The new voting system, however, showed little love for the UK. The country hasn’t performed well for ages. After last winning in 1997, they came in second in 1998, third in 2002 and fifth in 2009. All other years since 1997, they saw themselves pretty much near the bottom, even with Engelbert Humperdinck’s excellent Love Will Set You Free in 2012, and Bonnie Tyler’s very decent Believe in Me. This year, Joe and Jake, performing much better than in their winning bid in the national finals, still only came in 24th, even though the public rewarded them noticeably better than the jury.
The second big upset in the finals, after Ukraine winning the competition, was Poland. Barely getting any points from the juries, dangling in second-to-last place, the public vote propelled the country to 8th place overall. The song got a lot of love online before the show, but I though it rather boring, while the performance was mediocre, at best, though better than what Michał Szpak put down when he was selected to represent his country.
Austria stood out for being the only country in the finals not singing in English, at all, but, surprisingly, in French. A good voice on Zoë saw her end up in 13th position. Was she behind, or ahead of the curve? Judging from the list of participants, with only France’s Amir singing mostly in French, Italy’s Francesca singing mostly in Italian, and some bits and pieces in their own languages from Ukraine’s Jamala and Bulgaria’s Poli Genova, the trend seems obvious.
It would be great if Zoë is heralding a trend back to indigenous languages, though.
Interestingly, both Iceland’s Greta Salóme and Albania’s Eneda Tarifa switched from their native language to English, between their national selection and the Eurovision semifinals, but both didn’t progress their initial trials. If both had stuck with singing in their original language, I would have given them a stronger chance in making it, both languages being amongst the most exotic in Europe.
Israel also made changes to their song after first selecting it. The resulting piano ballad was a huge improvement, and Hovi Star did make it the finals, but he ended up being an also ran, together with finalists Cyprus, who showed that the band Minus One can do a good rock song, but that they need autotune in their list of instruments.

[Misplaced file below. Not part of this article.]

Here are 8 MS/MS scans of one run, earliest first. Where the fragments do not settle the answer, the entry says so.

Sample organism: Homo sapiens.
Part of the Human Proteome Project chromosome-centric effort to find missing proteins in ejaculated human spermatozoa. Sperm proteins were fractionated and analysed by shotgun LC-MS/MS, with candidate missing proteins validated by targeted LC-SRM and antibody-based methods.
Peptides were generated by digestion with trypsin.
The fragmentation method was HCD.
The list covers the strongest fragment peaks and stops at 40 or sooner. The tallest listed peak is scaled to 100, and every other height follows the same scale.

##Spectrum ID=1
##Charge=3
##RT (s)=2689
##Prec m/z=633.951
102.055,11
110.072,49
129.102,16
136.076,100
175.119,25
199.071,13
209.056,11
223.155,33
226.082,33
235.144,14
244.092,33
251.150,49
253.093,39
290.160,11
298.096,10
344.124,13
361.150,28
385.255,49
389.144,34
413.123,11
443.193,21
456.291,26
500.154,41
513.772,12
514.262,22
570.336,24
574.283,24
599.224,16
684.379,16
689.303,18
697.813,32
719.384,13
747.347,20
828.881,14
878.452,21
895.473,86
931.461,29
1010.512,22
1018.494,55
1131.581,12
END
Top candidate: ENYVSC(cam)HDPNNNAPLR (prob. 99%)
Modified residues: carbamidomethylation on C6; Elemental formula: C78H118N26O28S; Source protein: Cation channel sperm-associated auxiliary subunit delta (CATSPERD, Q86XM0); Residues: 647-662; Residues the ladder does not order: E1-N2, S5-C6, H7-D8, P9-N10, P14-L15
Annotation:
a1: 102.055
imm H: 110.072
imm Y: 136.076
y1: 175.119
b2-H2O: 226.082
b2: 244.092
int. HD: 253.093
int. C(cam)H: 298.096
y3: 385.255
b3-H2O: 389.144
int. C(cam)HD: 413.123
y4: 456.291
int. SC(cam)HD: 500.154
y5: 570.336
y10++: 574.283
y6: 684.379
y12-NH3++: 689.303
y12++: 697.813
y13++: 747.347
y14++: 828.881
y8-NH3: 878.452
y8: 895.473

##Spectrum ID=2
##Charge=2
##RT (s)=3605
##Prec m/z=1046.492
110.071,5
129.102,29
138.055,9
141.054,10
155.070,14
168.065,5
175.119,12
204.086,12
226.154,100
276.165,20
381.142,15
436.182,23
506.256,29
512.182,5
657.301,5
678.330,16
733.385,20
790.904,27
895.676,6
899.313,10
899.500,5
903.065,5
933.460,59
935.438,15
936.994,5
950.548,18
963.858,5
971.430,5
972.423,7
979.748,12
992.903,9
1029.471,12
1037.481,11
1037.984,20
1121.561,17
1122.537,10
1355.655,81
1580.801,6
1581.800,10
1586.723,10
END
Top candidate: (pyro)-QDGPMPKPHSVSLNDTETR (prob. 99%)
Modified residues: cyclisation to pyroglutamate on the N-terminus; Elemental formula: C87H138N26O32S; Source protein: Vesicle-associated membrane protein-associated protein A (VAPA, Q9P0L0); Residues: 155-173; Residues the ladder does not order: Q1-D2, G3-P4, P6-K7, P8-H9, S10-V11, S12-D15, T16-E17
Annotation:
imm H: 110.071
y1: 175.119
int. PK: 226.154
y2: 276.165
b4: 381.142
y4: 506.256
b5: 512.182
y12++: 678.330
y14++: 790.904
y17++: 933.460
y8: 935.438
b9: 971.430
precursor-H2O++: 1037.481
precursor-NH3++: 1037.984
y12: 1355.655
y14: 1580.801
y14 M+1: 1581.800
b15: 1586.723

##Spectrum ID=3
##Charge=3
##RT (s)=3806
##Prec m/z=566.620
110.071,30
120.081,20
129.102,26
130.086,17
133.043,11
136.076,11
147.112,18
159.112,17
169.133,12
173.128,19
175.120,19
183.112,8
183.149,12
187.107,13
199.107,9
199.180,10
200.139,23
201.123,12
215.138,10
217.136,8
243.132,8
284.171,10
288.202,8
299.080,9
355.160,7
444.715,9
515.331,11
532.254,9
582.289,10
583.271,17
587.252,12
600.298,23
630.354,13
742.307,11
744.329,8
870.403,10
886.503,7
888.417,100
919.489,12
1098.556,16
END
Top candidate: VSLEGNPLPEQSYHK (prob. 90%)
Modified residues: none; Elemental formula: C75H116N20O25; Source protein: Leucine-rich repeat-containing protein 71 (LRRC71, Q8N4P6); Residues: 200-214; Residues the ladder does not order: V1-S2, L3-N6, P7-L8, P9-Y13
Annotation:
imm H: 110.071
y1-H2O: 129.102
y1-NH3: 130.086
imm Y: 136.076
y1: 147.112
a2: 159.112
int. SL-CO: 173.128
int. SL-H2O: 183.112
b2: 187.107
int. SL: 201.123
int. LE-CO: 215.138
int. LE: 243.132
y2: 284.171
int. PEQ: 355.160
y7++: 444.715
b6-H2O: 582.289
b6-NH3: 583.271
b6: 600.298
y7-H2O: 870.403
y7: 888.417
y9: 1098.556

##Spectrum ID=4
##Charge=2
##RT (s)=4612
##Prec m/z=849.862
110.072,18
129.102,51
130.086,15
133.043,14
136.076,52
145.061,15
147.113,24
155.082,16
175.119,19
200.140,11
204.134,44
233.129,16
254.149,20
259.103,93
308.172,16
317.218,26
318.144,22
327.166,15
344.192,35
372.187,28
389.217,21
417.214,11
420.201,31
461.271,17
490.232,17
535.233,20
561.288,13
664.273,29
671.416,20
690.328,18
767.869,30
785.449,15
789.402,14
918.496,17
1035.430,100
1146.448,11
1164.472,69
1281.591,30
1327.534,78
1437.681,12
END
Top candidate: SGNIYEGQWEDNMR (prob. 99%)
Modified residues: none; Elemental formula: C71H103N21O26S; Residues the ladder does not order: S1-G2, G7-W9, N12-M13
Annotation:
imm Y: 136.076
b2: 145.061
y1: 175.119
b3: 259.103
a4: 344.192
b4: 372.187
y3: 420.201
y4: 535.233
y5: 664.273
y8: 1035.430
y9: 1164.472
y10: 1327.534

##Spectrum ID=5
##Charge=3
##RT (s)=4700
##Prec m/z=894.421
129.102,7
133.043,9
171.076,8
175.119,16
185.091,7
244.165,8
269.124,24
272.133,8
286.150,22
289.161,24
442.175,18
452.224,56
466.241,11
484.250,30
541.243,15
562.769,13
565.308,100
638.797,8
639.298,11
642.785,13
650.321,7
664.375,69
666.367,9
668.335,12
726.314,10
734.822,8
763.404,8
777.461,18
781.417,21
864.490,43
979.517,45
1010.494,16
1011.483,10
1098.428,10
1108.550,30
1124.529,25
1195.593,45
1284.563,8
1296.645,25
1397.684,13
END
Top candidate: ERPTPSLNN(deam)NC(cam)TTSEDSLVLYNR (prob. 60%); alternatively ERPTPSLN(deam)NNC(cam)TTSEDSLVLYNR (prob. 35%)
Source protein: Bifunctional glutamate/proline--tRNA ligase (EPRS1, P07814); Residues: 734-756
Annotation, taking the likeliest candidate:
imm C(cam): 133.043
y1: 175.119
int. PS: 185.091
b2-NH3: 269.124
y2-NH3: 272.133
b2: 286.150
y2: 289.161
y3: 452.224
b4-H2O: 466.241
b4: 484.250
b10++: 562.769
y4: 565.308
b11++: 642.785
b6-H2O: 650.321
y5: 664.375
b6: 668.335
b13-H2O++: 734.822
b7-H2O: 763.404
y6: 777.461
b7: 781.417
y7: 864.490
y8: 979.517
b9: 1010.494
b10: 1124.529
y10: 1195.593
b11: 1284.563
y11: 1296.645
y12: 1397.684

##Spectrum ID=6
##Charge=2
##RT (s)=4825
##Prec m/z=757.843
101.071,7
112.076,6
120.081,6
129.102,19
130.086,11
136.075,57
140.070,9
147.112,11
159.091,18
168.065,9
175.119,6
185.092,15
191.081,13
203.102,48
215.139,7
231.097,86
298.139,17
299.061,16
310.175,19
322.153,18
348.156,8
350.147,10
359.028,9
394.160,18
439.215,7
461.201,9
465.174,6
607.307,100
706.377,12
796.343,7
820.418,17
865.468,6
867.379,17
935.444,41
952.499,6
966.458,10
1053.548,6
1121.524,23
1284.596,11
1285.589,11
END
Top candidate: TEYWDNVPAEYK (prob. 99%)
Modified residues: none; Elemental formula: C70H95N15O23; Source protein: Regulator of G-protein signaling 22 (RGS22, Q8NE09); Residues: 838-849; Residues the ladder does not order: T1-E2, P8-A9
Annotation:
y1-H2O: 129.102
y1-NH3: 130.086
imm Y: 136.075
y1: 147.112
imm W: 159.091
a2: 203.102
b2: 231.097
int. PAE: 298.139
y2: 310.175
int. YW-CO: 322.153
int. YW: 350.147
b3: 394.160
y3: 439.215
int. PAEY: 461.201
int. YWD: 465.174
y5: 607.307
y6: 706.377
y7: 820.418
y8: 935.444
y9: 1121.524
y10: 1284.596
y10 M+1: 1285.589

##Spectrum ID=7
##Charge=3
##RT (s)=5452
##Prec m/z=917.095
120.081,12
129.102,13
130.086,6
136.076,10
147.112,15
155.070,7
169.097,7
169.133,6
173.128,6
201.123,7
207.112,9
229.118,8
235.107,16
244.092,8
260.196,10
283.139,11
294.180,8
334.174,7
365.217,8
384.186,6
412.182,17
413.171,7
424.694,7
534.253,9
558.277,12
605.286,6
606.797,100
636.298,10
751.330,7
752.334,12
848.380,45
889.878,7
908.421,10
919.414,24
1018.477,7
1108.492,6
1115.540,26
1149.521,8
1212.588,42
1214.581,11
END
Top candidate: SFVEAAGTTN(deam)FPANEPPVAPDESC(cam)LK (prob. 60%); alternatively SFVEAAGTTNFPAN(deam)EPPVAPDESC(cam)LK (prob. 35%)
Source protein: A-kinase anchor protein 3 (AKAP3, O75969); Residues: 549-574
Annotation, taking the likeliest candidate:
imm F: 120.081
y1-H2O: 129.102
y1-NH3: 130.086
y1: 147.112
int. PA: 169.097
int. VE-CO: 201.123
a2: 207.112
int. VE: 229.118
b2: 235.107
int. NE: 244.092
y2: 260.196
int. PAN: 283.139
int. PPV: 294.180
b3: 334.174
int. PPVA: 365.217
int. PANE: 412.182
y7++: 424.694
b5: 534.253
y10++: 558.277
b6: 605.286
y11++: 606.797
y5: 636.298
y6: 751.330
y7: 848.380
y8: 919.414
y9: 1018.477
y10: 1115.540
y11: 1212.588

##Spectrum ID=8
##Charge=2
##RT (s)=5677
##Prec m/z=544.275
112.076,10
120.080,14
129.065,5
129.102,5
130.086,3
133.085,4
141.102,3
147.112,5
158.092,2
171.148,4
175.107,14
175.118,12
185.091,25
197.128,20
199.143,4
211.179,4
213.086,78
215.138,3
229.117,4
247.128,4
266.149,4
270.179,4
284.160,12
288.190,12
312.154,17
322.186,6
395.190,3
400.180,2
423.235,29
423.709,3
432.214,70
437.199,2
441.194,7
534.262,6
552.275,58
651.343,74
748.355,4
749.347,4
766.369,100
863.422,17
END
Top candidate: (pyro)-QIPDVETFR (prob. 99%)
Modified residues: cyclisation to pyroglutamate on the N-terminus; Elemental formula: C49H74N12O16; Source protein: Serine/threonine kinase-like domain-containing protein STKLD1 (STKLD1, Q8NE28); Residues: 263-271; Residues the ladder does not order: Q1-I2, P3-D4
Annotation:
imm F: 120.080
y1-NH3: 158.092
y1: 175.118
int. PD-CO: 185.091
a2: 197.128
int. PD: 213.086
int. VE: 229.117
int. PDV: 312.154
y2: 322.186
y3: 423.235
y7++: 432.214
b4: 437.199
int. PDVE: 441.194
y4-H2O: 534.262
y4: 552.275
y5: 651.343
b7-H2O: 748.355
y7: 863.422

Also in the finals, Lithuania’s Donny Montell did some catchy power pop, Latvia showed a powerful performance, Croatia’s Nina Kraljić did a Cranberries impression and Hungary’s hunk Freddie, together with his construction worker nerd backing vocals, tried to sway the gay vote.
Countries that surprisingly didn’t make it to the finals included Bosnia, which I think had the most interesting song this year, combining some Balkan powerpop, rap and cello, and Denmark, from the second semifinal, which had a male trio doing a cute poppy song that felt like it should have been submitted perhaps twenty years ago, as it was also quite sugary and retro.
Conversely, besides Poland as a surprise inclusion, with a mediocre performance and a rather boring ballad, Georgia, aspiring to be Oasis, and Azerbaijan, for whom the reasonably attractive Samra Rahimli showed off a body suit more interesting than her song, also clawed their ways into the finals.
Meanwhile, Estonia’s Play, by Jüri Pootsmann sounded like an ominous Bond song, which, judging form the past, could have scored well, but also wasn’t considered good enough.
I would also have liked to see Finland in the finals, which submitted a very upbeat song, though leaving a few things to be desired in Sandhja’s performance, as well as Belarus’ Ivan, whose performance started off with a video of him, nude, serenading a wolf.
There were some less traditional entries that didn’t make it to the finals. Greece submitted a cross between Balkan and Hellenic power pop, with some spoken word thrown in, but also lacked a climax. Montenegro’s rock resembled Georgia’s, but wasn’t considered good enough by Europe, and rightly so. Norway threw in some tempo changes in a very nice piece, but the performance wasn’t good enough to see Agnete march on to the finals.
It meant that Sweden, automatically qualifying as the host nation, was the only one representing the Nordic countries.
Then there were the entries that not surprisingly did not make it to the finals. Ireland’s Nicky Byrne, formerly of Westlife, missed a few notes and sang a middle of the road formulaic pop song. Slovenia’s ManuElla, like Albania, Iceland and Israel, adjusted her song after first being selected. And here, both her song and stage show vastly improved with the changes, making the song not horrible, but a few steps up from bearable.
Switzerland’s Rykka, who I suspect might actually be a collective of women taking turns performing, considering how she changes her looks from week to week, missed a few notes too many, even if the song itself was nice enough.
Moldova’s Lidia Isac knows how to sing, but her Falling Stars was just too middle of the road. More interestingly, when Romania was booted out of participating for being years overdue with their payments to the EBU, Isac offered the Romanian performer Ovidiu Anton to sing Falling Stars as a duet, which Anton politely declined.
On stage, Isac’s only companion was a dancing astronaut. So Montenegro.
Overall, a year with a lot of contenders and a mildly deserved win.
Also interesting were the many subdued stage shows, just one person on stage, though perhaps with backing vocals hiding in the wings.
Next year will be Ukraine. I’m hoping for Lviv. Though Kiev would of course be awesome.